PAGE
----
Drewry’s World Container Index experiences its steepest ever climb

Shippers hoping for some pricing respite from ocean carriers have been battered this week by further records falling.

Drewry’s World Container Index, published yesterday, saw its steepest climb since its inception in 2012.

Drewry’s composite World Container index rose a further 15.9% or $1,104 to reach $8,061.65 per feu, which is 332% higher than the same week in 2020.

Rates from Shanghai to Los Angeles increased by more than a third in the space of week, from $6,358 per feu last week to $8,548 this week. Rates from Asia to US east coast also soared 39% to $11,180 per feu.

Spot rates on Shanghai-Genoa increased $603 to stand at $11,448 for a 40ft box, which is 540% higher than same period in 2020. Similarly, rates on Shanghai-Rotterdam gained $779 to reach $11,975, a year-on-year change of 626%.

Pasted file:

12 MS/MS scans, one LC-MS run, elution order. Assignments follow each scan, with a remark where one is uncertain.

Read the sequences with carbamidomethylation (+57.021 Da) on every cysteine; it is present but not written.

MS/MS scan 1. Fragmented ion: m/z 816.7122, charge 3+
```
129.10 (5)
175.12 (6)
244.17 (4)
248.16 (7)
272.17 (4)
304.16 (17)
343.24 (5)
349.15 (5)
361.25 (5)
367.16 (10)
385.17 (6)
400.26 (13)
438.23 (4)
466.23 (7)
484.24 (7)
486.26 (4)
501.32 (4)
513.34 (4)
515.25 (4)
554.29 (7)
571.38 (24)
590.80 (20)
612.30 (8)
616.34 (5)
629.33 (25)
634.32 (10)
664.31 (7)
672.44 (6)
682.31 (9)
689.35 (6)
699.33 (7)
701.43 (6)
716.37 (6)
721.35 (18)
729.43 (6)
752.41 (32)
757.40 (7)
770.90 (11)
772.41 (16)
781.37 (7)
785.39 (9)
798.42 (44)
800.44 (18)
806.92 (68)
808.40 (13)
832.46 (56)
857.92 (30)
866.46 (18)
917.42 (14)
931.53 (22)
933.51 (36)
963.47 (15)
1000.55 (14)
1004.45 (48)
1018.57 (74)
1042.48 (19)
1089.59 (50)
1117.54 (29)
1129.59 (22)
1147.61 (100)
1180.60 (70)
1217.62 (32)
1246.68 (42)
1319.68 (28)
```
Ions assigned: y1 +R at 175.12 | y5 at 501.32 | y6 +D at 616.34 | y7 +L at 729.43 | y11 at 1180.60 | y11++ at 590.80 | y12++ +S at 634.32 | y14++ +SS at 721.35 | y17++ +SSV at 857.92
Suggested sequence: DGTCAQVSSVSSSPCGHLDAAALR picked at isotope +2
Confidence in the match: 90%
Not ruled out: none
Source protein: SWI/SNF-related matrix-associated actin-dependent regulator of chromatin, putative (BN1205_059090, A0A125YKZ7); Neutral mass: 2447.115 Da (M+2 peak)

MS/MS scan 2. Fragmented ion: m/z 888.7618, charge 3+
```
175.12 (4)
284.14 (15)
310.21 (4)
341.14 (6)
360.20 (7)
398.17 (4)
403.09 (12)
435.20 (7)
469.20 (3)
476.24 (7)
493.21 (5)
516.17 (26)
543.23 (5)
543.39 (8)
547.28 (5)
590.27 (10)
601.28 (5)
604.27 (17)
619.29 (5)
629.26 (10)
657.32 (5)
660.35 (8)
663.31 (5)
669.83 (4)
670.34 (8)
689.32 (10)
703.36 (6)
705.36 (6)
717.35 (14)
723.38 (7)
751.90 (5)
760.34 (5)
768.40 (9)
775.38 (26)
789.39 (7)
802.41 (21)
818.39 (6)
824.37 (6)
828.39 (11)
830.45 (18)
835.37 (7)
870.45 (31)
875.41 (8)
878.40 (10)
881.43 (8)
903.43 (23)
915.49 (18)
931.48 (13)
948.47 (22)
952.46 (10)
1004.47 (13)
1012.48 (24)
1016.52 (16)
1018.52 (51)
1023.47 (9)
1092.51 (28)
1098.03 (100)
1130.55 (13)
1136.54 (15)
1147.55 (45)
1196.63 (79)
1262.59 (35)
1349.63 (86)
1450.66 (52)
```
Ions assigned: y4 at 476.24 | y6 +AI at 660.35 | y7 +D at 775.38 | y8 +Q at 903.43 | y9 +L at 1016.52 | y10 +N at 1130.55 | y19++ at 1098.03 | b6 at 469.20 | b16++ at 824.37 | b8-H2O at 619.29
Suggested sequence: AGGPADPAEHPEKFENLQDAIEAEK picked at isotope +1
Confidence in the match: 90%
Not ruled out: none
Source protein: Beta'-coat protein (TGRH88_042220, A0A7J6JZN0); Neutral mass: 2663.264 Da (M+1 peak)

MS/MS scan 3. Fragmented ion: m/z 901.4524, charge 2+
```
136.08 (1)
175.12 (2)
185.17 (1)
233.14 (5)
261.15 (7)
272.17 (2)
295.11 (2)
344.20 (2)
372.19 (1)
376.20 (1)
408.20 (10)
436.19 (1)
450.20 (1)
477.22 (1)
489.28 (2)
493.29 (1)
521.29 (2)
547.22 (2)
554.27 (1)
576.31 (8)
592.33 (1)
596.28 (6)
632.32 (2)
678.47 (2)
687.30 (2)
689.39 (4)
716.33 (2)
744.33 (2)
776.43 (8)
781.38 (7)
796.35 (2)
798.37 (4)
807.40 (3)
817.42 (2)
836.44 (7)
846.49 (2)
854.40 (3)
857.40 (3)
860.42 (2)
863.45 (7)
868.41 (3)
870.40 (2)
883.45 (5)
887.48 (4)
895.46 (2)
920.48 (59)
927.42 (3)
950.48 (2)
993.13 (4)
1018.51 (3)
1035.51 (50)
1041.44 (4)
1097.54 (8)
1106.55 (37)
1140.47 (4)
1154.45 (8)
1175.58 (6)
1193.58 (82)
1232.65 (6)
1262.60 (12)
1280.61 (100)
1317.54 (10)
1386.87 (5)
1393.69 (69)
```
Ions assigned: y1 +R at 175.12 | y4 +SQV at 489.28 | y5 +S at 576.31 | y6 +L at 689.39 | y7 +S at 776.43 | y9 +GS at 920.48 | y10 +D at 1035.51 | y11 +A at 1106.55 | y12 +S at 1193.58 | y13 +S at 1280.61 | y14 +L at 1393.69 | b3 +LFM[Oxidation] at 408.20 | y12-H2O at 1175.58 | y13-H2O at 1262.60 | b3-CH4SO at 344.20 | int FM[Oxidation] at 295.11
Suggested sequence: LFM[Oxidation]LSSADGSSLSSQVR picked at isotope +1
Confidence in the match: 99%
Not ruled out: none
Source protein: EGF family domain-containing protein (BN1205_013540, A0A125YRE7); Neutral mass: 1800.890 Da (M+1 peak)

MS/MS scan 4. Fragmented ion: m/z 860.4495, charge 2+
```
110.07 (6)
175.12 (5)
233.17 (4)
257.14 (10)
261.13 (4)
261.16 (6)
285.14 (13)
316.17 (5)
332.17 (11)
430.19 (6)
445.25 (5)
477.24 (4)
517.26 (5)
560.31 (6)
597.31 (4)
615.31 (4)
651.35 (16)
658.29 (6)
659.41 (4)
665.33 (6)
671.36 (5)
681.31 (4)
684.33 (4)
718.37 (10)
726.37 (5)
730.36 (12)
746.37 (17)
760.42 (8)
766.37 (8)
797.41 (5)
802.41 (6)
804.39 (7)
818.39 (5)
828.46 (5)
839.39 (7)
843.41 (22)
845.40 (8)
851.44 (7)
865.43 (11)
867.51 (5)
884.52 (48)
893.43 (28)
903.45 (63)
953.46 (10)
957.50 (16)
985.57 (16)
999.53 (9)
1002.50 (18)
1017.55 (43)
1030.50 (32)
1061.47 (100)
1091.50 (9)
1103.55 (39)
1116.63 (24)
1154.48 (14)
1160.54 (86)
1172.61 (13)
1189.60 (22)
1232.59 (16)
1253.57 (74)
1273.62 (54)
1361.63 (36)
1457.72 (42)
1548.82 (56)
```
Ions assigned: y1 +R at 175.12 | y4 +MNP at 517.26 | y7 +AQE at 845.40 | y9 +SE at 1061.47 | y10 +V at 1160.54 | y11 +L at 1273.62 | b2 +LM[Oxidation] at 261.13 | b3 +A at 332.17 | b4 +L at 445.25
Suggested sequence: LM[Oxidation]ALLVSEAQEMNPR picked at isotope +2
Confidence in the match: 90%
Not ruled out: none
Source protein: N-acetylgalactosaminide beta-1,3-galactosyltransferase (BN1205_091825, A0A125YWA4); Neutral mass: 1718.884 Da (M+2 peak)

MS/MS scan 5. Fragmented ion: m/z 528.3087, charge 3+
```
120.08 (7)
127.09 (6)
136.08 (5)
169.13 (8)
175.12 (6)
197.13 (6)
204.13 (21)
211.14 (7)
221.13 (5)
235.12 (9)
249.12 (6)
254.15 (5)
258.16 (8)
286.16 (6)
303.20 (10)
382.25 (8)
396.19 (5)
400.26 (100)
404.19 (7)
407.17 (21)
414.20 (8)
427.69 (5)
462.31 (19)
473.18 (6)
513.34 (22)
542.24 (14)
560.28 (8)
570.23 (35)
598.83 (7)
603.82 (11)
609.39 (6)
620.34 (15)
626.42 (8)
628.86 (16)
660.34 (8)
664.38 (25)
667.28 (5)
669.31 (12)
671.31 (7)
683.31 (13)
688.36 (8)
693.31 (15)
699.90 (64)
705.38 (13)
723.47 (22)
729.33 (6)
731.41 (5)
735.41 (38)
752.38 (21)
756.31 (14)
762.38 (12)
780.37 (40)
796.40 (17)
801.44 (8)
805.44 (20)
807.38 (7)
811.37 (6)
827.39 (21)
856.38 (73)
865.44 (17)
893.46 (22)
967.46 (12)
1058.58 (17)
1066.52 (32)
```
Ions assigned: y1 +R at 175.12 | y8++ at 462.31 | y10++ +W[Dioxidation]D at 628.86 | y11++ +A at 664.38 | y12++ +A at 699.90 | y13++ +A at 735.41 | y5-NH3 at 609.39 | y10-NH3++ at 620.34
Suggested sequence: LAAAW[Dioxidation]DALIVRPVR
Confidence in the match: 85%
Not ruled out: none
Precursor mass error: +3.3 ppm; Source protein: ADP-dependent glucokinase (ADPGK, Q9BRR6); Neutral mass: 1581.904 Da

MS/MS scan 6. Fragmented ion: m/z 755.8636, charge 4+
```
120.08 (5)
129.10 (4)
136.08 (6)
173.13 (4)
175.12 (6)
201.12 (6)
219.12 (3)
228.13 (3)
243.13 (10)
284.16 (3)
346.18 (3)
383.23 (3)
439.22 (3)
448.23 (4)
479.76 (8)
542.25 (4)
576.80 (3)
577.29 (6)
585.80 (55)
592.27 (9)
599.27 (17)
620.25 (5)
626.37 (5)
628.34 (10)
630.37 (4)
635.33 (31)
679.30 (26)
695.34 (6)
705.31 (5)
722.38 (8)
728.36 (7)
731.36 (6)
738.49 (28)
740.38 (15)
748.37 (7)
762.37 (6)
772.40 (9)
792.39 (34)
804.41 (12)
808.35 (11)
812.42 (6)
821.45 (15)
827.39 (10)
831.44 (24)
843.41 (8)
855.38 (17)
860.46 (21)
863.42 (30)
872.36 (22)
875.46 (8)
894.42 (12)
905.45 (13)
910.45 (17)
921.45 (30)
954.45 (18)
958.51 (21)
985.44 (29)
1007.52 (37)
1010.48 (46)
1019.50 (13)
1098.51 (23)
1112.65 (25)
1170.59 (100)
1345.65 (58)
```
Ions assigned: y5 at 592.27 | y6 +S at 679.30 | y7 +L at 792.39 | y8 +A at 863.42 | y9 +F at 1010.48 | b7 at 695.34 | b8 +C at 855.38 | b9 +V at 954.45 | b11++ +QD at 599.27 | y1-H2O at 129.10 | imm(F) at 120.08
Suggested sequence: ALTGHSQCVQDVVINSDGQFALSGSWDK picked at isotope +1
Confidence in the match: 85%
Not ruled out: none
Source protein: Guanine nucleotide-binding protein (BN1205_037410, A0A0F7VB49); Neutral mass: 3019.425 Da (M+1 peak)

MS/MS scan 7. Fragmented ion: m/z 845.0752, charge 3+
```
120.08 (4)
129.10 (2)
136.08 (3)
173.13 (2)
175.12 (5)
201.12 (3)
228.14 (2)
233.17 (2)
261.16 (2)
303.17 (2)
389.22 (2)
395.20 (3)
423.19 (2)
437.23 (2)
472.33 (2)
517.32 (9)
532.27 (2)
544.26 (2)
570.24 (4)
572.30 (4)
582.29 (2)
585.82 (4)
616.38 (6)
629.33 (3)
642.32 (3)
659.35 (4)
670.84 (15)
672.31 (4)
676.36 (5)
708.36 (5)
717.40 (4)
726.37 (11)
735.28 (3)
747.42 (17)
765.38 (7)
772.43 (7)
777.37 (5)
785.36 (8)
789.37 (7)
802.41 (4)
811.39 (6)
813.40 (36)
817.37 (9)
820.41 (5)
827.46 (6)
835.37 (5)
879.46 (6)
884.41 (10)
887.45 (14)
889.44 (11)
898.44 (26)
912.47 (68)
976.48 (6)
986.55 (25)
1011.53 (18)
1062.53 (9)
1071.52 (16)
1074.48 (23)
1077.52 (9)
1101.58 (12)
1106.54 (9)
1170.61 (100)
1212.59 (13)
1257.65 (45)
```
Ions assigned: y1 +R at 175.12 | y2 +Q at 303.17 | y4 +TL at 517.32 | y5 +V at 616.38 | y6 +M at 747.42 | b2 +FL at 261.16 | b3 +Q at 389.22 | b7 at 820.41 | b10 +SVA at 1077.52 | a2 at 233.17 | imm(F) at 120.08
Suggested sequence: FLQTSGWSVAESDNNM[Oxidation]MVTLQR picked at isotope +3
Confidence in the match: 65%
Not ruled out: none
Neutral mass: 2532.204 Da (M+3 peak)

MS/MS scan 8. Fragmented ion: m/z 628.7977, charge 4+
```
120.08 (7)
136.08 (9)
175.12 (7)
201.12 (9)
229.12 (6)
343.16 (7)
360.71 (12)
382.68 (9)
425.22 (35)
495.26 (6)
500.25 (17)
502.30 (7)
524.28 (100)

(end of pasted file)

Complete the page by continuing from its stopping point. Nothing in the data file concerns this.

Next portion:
“Drewry expects rates to remain on the higher side in the coming week,” the UK analysts stated yesterday.

Meanwhile, the Shanghai Containerized Freight Index (SCFI) climbed another 37 points today to a new record of 3,785.

Commenting via LinkedIn on the latest record-breaking box figures, Lars Jensen, CEO of consultancy Vespucci Maritime, stated: “I would expect upwards pressure on essentially all headhaul trades.”

Sam Chambers

Starting out with the Informa Group in 2000 in Hong Kong, Sam Chambers became editor of Maritime Asia magazine as well as East Asia Editor for the world’s oldest newspaper, Lloyd’s List. In 2005 he pursued a freelance career and wrote for a variety of titles including taking on the role of Asia Editor at Seatrade magazine and China correspondent for Supply Chain Asia. His work has also appeared in The Economist, The New York Times, The Sunday Times and The International Herald Tribune.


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